We are a collocation of collaborators working on a diverse range of topics in computational linguistics, natural language processing and machine learning.
Lab Motto: We put the fun in funicular!
24/2: 6 papers accepted to NAACL 2022
24/2: 6 papers accepted to ACL 2022
Fall 2021: Ryan is giving invited talks at EPFL, University of Melbourne, University of Notre Dame, Gothenburg University and MIT.
26/8: 7 papers accepted to EMNLP 2021; 4 papers accepted to Findings of the ACL: EMNLP 2021
5/5: 7 papers accepted at ACL 2021; 1 paper accepted to Findings of the ACL
10/3: 5 papers (3 long, 2 short) accepted to NAACL 2021
*Alumna is the nominative plural of alumnum, which means student in Latin. This a gender neutral (or, better said, gender neuter) version of the gendered words alumni and alumnae.
ETH Zürich Spring 2022
This course serves as an introduction to weighted formal language theory. The lectures cover the theory and algorithms used to manipulate and compute with weighted automata and grammars in detail. The emphasis is on rigor and depth rather than broad coverage. To motivate the theory, the course will also cover various applications of formal language theory to modern-day machine learning. Students should expect a healthy dose of proof-writing and, thus, mathematical maturity is expected. In terms of background, the class will draw on techniques from discrete math, analysis, and linear algebra. While there are no hard prerequisites, having taken a class that covers basic graph algorithms will be helpful as well as familiarity with basic real analysis and linear algebra.
ETH Zürich Fall 2021
This course presents topics in natural language processing with an emphasis on modern techniques, primarily focusing on statistical and deep learning approaches. The course provides an overview of the primary areas of research in language processing as well as a detailed exploration of the models and techniques used both in research and in commercial natural language systems.
ETH Zürich Fall 2021
Dependency parsing is a fundamental task in natural language processing. This seminar explores a variety of algorithms for efficient dependency parsing and their derivatioin in a unified algebraic framework. The core ideas behind the mathematics of dependency parsing are explored.
Virtual Summer 2021
The European Summer School in Logic, Language and Information Summer School (ESSLLI) provides an interdisciplinary setting in which courses and workshops are offered in logic, linguistics and computer science. The Information Theory in Linguistics course focuses on the application of information-theoretic methods to natural language processing, emphasizing interdisciplinary connections with the field of linguistics.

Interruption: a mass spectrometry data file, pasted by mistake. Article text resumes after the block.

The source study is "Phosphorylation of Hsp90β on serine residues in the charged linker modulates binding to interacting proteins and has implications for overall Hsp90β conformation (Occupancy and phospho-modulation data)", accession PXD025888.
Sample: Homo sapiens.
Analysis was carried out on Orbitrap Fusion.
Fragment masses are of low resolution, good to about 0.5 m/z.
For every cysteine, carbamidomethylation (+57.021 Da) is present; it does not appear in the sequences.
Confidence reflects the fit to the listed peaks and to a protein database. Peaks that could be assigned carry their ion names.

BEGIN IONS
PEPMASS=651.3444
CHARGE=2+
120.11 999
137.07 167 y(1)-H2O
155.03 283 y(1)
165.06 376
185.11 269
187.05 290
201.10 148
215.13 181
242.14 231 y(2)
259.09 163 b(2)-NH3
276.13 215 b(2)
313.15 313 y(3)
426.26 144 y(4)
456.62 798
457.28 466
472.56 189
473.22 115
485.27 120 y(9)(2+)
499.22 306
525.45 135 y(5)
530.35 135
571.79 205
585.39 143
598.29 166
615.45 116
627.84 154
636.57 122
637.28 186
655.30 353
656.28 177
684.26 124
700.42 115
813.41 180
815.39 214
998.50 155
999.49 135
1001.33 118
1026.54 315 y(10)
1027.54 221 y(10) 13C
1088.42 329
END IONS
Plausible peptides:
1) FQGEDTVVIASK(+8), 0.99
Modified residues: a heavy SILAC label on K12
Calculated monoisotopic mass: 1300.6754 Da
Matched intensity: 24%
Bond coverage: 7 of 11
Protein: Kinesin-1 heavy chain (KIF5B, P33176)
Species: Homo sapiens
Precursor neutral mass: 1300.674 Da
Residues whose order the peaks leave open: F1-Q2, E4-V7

If you are a MSc student at ETH Zurich interested in writing your thesis with us, we would be delighted to hear from you! Unfortunately, we do not have the capacity to consider students from outside ETH for thesis projects. Our research revolves around theoretical and applied problems in Natural Language Processing, Computational Linguistics, Machine Learning and Statistics. To obtain a better understanding of what currently interests us, we invite you to check our recent publications. However, feel free to express interest in any topic you think our group might be well suited to advise you on: Just because we have not yet looked into a topic does not mean we are not interested in it or willing to become interested in the topic.
Please send an email to firstname.lastname@example.org with CC to email@example.com and firstname.lastname@example.org and state either [bachelor’s thesis] or [master’s thesis] at the start of the subject. For us to get to know you a little, please write a paragraph introducing yourself and why you are interested in working with us. It would help us a lot if you also provided a list of four or five more concrete topics that you are interested in. We will try our best to find a project that suits your interests. We are looking forward to receiving your inquiry!
Our lab, along with Mrinmaya Sachan’s lab, meets weekly on Fridays at 15:00 CEST. Here’s what we’re reading!
04/12/19: Semantic categories of artifacts and animals reflect efficient coding
11/12/19: SpanBERT: Improving Pre-training by Representing and Predicting Spans
15/01/20: Gender-Aware Reinflection using Linguistically Enhanced Neural Models
Thank you very much for your interest in joining our group – unfortunately, we are not accepting PhD students anymore!
If you are interested in working with us as a Master’s student, please see here. Ryan has previously co-advised Master’s students on NLP topics with Mrinmaya Sachan and others, if co-advising is an option you would like to pursue. At Cambridge, Ryan co-advises MPhil students with Simone Teufel. We are looking forward to receiving your inquiry!